I had absolutely no time to prepare for this loss.  Maybe if I had, I wouldn’t just be coming out of this state of shock.  I’ve only recently decided I believe that it really happened.  Of course, there was really no denying it, because he hasn’t called or been to see us for 18 months, and that wasn’t his way.  He called, texted, or came out at least once a week.  Our loss was sudden, unexpected and tragic.  He had been over for a very pleasant visit the afternoon before his accident.  I’ve always asked my boys to text me when they got safely home, since they are crazy motorcycle riders, and he had.  I remember lying in bed, reading his text that he was home, thanking the Lord for getting him home safely, and going to sleep just like I had many, many nights before that.  Eight hours later, my world changed………forever.

It has been eighteen months, and I feel sometimes like I should be better by now.  Then I remember the words of a grief counselor we visited with shortly after our son passed away.  He and his wife also lost a young adult son.  He said his wife, on the 5th anniversary of their son’s passing, decided that she wanted to continue living.  That totally freaks me out, but also encourages me to just keep on keeping on.  I try to live my life everyday of my life.  God only gives us this moment in time.  I can’t retrace my steps and change anything in the past.  I can’t see into the future and change anything that might be going to happen.  I have right now; and right now I choose to live, and love, and carry on, no matter what anyone else says or does.  And, I choose to forgive myself for being the person I’m griping about in this post!  I’ve said stupid and possibly hurtful things to grieving people in the past.  I hope they were able to walk away with mercy in their hearts for me and forgive me, as I try always to forgive those who have tried to help, but have offered unhelpful advice.  The truth is, nothing helps.  It is comforting to be hugged, loved and supported through this, but nothing makes it better.  Nothing can take away the pain caused by losing our son.  Before we lost our son I hated this statement, but now I feel like this – It is what it is.  Nothing can change it, and there is no going back to un-do it.   It is what it is.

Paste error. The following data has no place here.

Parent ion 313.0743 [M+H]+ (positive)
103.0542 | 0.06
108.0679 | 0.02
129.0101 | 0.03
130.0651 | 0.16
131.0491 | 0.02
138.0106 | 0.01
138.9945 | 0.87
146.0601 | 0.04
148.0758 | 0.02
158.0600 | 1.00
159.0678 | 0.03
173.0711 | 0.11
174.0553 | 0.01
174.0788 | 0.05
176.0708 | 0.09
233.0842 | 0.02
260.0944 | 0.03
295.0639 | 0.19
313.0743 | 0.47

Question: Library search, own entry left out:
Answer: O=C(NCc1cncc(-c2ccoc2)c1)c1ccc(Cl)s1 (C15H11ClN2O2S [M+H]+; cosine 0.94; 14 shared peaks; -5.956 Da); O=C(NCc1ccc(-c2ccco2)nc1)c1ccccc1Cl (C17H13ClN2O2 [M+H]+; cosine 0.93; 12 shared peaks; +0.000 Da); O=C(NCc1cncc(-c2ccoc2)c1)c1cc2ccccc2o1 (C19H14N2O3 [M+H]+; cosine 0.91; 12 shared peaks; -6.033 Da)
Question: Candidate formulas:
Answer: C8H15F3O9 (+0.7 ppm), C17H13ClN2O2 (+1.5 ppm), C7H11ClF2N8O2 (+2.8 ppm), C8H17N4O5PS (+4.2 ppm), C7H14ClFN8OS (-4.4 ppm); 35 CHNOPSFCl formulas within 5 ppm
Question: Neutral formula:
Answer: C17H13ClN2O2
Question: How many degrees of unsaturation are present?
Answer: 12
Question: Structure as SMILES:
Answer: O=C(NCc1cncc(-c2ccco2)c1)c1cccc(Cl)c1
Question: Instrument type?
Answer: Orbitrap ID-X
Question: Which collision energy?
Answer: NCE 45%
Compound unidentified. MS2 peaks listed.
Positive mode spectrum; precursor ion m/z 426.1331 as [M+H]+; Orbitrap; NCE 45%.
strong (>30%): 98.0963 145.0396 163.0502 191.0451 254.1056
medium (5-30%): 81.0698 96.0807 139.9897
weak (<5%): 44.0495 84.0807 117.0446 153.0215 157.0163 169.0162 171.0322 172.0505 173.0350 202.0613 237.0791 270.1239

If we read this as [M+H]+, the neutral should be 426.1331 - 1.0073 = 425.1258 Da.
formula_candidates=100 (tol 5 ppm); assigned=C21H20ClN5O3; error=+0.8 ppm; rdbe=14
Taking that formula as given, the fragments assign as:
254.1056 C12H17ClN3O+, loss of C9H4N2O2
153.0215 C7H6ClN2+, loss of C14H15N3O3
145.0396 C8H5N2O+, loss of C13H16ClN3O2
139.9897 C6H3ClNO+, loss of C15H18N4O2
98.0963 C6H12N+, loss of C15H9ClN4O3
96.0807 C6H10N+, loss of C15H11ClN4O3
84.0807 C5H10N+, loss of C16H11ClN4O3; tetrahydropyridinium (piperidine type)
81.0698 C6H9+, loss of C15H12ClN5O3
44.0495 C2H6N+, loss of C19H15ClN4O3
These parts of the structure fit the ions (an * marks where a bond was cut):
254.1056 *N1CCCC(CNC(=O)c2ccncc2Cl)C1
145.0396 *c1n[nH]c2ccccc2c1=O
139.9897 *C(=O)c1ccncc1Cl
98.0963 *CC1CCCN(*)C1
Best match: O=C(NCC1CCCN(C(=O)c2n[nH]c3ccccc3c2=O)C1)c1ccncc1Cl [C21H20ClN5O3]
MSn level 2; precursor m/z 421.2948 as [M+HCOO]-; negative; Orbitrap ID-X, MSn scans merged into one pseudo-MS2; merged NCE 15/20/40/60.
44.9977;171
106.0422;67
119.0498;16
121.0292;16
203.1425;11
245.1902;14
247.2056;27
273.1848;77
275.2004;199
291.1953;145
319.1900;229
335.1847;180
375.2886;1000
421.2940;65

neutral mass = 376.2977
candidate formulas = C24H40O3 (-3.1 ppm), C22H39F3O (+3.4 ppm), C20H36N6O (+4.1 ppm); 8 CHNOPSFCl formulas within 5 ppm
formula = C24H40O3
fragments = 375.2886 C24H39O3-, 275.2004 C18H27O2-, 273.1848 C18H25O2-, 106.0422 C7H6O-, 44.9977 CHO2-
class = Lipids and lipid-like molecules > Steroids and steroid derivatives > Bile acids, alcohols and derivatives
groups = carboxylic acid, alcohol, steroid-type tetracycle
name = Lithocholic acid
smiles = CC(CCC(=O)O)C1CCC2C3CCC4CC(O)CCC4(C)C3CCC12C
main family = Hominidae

The same grief counselor I mentioned above, told us that he believes there are three appropriate things to say and do when encountering a grieving person, and an easy way to remember them is to call them the “3 H’s” –  Say hello, give a hug and hush it up!  I like that!  I would add, say you’re praying for us.  That means more to me than almost anything else, because I know that God hears our prayers, and He understands and comforts like no other.

“Give sorrow words; the grief that does not speak knits up the o-er wrought heart and bids it break.”  Shakespeare – MacBeth

“Blessed be the God and Father of our Lord Jesus Christ, the Father of mercies and God of all comfort, who comforts us in all our affliction so that we will be able to comfort those who are in any affliction with the comfort which we ourselves are comforted by God.  For just as the sufferings of Christ are ours in abundance, so also our comfort is abundant through Christ.”  2 Corinthians 1:3-5